Shoppers stayed away from the shops in May – as footfall fell to its lowest rate for six years, new figures suggest.
Store visitor numbers fell by 3.5% in May, according to analysis from the British Retail Consortium (BRC) and Springboard, with footfall down across high streets (-4.8%), retail parks (-0.8%) and shopping centres (-3.6%).
The figures, said the BRC-Springboard Footfall and Vacancies May 2019 report, covered the four weeks from April 28 to May 25 but excluded the distortions caused as the Easter shopping period fell in different months in different years. The figures appear to up a pace of decline that was also in motion a year earlier, when footfall fell by 0.4%. Over a longer-term, three month, period to May 2019, footfall fell by 0.7%, lower than both the six month (-1.3%) and twelve month (-1.4%) averages.
The figures also come days after BRC figures showed retail sales hitting record lows both online and offline, in a month that contrasted with warm weather, the football World Cup and a royal wedding a year earlier.
Helen Dickinson, chief executive of the British Retail Consortium, said: “The UK experienced the worst footfall figures in six years with declines in every region and across high streets, retail parks and shopping centres. This reflects our recent sales data, which showed the largest drop in retail sale on record. The colder weather, as well as ongoing political and economic uncertainty, made many consumers think twice before heading out to the shops this May.
“While consumers stayed away from the shops this May, retailers still had to pay the full cost of business rates, which are levied regardless of whether a store makes a penny at the till. These rising costs are making many retailers rethink investment decisions, as well as contributing to store closures up and down the country. The Government must act to reform this anachronistic tax system or it will be the consumer who suffer the shuttered windows at their local shopping locations.”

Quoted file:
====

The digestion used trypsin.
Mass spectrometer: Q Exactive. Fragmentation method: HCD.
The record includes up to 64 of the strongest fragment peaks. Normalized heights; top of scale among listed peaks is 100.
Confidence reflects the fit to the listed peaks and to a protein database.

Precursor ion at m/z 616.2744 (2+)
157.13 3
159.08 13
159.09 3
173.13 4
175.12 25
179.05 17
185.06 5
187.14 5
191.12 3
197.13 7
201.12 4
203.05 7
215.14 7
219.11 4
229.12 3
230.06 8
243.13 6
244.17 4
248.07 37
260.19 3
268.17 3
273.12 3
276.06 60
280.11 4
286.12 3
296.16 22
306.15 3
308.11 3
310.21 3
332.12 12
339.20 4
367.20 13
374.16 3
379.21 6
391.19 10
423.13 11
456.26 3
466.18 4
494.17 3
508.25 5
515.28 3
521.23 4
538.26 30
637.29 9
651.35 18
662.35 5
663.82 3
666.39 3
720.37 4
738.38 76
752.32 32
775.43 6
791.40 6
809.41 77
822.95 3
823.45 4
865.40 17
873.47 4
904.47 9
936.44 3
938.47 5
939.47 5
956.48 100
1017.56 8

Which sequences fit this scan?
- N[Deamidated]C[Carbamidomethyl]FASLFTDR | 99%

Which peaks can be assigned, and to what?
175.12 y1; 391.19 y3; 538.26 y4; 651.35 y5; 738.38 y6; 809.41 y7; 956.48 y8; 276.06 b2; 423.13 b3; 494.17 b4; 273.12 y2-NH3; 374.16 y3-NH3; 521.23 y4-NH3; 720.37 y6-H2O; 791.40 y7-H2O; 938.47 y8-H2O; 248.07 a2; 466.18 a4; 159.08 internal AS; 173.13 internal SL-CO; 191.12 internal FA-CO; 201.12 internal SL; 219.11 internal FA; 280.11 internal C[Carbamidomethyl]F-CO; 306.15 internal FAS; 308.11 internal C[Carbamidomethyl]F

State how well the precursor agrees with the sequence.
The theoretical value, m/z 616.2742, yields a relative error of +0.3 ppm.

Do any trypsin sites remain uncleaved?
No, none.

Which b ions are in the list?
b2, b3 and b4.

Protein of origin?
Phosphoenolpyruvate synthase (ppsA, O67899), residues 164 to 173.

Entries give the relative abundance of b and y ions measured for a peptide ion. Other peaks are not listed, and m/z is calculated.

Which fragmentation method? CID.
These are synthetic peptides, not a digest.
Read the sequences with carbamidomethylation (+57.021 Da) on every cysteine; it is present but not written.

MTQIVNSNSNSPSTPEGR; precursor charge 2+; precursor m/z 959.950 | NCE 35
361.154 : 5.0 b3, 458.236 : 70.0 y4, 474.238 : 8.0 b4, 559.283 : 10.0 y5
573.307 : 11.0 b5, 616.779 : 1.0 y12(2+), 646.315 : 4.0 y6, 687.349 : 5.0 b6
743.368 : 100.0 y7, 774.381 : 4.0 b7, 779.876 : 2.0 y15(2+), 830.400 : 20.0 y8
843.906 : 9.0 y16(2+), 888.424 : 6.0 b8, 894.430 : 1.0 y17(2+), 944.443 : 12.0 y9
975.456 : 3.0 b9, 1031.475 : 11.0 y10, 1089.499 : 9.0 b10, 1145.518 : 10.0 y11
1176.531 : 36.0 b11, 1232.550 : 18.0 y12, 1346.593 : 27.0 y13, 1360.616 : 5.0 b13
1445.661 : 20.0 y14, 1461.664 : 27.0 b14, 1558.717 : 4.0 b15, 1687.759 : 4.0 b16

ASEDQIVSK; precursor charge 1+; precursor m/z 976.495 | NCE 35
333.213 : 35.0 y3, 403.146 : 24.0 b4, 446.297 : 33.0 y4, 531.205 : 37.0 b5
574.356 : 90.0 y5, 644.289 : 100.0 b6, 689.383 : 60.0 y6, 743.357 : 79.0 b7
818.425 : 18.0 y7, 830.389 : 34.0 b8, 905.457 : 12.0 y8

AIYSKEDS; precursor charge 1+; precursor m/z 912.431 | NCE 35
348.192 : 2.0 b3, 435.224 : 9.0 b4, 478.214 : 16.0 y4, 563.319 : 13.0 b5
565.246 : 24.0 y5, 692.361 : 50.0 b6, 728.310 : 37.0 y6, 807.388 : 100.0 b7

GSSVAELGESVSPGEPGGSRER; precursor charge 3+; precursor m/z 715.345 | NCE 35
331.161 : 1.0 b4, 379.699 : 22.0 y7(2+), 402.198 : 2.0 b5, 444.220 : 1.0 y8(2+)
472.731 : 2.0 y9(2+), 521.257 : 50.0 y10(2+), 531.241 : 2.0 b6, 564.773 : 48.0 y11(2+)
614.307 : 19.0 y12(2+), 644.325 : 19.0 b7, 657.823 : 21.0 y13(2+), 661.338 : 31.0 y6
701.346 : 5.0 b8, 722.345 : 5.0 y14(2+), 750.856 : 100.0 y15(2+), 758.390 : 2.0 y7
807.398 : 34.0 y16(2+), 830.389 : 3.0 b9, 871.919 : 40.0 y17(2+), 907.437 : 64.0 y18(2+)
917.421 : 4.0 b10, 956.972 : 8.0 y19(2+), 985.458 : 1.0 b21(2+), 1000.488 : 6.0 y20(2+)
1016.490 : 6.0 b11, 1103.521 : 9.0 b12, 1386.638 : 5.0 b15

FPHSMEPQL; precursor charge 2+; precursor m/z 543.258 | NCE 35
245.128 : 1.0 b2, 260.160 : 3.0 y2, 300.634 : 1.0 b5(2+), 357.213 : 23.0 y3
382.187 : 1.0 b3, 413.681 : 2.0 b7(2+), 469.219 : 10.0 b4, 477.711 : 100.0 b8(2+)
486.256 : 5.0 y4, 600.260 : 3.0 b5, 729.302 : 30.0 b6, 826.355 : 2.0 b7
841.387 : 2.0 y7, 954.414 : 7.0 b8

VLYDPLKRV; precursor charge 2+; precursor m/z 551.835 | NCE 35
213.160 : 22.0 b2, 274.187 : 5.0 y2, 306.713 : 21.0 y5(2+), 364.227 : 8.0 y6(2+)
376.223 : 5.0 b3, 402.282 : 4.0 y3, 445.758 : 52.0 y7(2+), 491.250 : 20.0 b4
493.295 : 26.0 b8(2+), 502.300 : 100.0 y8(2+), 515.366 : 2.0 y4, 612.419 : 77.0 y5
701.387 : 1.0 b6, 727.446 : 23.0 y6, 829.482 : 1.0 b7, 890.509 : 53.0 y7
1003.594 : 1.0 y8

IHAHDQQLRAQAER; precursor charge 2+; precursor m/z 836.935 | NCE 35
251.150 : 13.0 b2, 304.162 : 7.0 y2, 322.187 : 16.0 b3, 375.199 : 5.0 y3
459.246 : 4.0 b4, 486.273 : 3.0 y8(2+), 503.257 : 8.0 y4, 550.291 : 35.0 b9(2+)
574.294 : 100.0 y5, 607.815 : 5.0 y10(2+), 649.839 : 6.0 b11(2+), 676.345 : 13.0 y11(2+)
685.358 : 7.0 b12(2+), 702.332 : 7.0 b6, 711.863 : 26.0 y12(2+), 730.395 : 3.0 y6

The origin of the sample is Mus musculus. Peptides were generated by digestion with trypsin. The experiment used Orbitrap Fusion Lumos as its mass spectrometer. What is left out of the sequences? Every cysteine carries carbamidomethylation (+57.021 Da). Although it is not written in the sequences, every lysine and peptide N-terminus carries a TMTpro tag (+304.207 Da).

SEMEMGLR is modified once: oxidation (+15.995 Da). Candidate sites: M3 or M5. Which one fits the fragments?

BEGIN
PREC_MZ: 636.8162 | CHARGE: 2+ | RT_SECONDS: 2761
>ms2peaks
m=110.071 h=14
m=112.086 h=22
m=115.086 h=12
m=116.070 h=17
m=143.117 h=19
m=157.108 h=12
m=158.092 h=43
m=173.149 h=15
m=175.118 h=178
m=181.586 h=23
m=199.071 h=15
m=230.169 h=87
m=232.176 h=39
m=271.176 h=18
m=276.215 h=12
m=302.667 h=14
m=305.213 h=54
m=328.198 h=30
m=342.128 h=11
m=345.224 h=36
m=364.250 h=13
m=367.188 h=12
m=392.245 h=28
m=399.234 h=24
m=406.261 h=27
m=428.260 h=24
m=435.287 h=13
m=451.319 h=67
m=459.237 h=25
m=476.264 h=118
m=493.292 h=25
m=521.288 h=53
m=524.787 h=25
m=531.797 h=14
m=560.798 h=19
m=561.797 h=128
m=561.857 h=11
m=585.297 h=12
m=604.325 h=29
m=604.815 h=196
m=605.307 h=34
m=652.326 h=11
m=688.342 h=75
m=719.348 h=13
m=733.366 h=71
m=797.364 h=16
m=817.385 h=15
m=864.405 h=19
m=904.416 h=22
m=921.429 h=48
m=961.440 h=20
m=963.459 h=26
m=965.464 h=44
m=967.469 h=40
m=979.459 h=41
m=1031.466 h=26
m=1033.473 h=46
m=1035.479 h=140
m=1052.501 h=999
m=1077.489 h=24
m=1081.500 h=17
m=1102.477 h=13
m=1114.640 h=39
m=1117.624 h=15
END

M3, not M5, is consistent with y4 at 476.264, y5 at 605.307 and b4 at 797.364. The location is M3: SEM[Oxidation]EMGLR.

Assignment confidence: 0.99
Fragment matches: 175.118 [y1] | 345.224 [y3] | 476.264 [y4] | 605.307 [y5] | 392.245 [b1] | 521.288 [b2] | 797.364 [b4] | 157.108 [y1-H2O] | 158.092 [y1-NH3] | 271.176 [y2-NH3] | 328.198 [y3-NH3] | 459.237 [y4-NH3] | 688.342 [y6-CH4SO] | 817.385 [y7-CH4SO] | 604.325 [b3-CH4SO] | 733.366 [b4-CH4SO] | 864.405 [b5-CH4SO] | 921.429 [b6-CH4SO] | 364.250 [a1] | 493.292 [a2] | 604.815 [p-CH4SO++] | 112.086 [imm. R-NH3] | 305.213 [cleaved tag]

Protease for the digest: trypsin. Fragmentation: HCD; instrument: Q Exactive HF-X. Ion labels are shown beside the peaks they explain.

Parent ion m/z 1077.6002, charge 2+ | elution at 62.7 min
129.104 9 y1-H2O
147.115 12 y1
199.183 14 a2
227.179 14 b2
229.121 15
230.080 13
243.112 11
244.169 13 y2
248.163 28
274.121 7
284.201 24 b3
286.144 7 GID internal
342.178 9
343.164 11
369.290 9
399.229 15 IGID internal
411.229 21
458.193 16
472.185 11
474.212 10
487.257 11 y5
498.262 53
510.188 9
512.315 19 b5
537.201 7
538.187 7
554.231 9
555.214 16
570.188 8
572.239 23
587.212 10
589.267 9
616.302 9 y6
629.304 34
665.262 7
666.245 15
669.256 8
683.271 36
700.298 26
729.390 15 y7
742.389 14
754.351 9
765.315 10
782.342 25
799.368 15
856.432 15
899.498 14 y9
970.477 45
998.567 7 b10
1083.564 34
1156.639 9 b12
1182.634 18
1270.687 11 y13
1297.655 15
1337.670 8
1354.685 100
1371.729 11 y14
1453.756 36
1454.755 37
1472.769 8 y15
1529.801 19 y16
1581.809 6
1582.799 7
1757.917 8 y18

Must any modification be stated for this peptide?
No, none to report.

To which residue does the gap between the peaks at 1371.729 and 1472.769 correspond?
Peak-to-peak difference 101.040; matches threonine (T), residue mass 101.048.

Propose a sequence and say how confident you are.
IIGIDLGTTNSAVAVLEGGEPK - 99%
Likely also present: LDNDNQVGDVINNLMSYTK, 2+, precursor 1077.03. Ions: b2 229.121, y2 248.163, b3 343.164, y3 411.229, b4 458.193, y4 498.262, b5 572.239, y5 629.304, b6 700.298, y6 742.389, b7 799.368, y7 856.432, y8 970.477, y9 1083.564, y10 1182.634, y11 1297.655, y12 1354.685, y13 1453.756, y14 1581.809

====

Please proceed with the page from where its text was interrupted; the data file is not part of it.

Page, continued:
Diane Wehrle, Springboard marketing and insights director, said it was worth noting that last May enjoyed better weather and special events, while this year Easter fell earlier and weather was more mixed. She also said that the longer-term trend showed an improving situation, as the decline in customers visiting retail destinations during the year slowed.
“All destination types found it much tougher this May to attract customers, but the fact that the greatest impact was felt by high streets with a drop in footfall of -4.8% is not a surprise given the much poorer weather than in May last year,” she said.
“Footfall worsened across all parts of the day, but the most significant drop occurred post 5pm, moving from a rise of 1.9% in May last year to a decline of 0.45% this year. It is clear that consumers are being ever more discerning in their dining habits and recent failures in the sector indicate both the level fo competition and suggests that the everyday dining operators need to provide a more tempting food offer to keep customers fo the post-5pm spend slot.”